Flouride In Your Water
Flouride in water may occur naturally or be present as a controlled additive to reduce the risk of tooth decay. The original discovery of the benefits of fluoride occurred in a small town with a high natural level in the wells of the area.
A dentist who lived in the Colorado town found that many of the younger patients had brown discolorations on their teeth, but most were free of cavities. Further investigations showed that the mineral has the ability to prevent tooth decay.
According to the US Centers for Disease Control and Prevention, putting flouride in drinking water where it is not naturally present is one of the "10 great public health achievements of the 20th century".
As an alternative, the salt form of the mineral can be added to table salt. This is common in countries where there is no large public or centralized treatment facility for drinking water purification.
There have always been critics of public fluoridation. Some complain they are being medicated without their permission. Others worry about toxicity. The most common side effect is discoloration. When too much is consumed during early childhood, prior to the age of four, the child's permanent teeth may be discolored. This is not a topical discoloration, but one that occurs deep within the tooth. The only treatment is affixing a veneer.
The problem is not accompanied by adverse health effects. It is a cosmetic problem.
Excessive intake of fluorides can cause poisoning. The most common cause of poisoning is swallowing fluoridated toothpastes. Parents should be careful to watch their children while they are brushing. The toothpaste should not be swallowed.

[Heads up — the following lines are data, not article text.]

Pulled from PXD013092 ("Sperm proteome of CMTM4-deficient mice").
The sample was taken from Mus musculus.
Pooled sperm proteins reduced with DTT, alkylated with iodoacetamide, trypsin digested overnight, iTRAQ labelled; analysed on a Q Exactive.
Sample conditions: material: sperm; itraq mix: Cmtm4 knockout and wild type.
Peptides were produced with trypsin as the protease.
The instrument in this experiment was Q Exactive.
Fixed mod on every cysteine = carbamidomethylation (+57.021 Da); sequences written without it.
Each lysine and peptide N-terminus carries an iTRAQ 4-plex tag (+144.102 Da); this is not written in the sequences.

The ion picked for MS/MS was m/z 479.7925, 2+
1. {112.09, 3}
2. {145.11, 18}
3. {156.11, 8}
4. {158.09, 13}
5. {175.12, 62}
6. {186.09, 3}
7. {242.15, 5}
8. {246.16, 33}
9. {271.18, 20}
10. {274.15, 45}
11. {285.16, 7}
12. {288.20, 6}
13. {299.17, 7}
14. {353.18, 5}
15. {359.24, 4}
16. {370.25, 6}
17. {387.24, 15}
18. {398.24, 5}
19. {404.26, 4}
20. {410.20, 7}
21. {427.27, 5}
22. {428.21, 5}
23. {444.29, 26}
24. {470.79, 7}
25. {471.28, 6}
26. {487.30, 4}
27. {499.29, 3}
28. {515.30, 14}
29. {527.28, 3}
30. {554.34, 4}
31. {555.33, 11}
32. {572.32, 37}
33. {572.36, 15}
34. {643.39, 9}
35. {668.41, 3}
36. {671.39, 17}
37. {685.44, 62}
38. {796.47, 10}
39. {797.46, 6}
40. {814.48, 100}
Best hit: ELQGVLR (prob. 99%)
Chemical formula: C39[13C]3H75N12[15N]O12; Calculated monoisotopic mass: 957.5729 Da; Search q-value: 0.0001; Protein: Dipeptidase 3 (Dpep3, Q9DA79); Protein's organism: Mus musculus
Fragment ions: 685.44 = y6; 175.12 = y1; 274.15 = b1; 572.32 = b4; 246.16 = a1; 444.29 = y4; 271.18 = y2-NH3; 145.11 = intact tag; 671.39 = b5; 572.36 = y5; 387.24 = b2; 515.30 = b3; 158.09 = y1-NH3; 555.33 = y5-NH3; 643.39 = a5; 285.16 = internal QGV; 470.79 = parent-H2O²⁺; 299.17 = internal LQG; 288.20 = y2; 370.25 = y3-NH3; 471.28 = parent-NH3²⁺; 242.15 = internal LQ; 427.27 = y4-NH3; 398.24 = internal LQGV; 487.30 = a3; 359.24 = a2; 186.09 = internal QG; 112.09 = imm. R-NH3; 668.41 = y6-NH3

The naturally occurring flouride in drinking water can be high enough to cause weakened bones and other adverse effects. People with private wells in certain areas are advised to have testing conducted and to install filtration systems to ensure that their intake does not exceed recommended levels.
Symptoms of poisoning include nausea, vomiting and diarrhea. Death occurs rarely, usually in people who were already ill or suffered from weakened immune systems.
There have been several cases of accidental excessive fluoridation resulting in at least one death. This is another fact that critics point to when discussing the safety of the practice.
Whether you are for or against flouride in water, installing a purifier on your own kitchen tap can help to ease your mind. A good purifier will not remove all traces of the element, so there is still protection against cavities.
But if someone accidentally dumps a truckload into your local supply, it will remove enough to keep you from getting sick.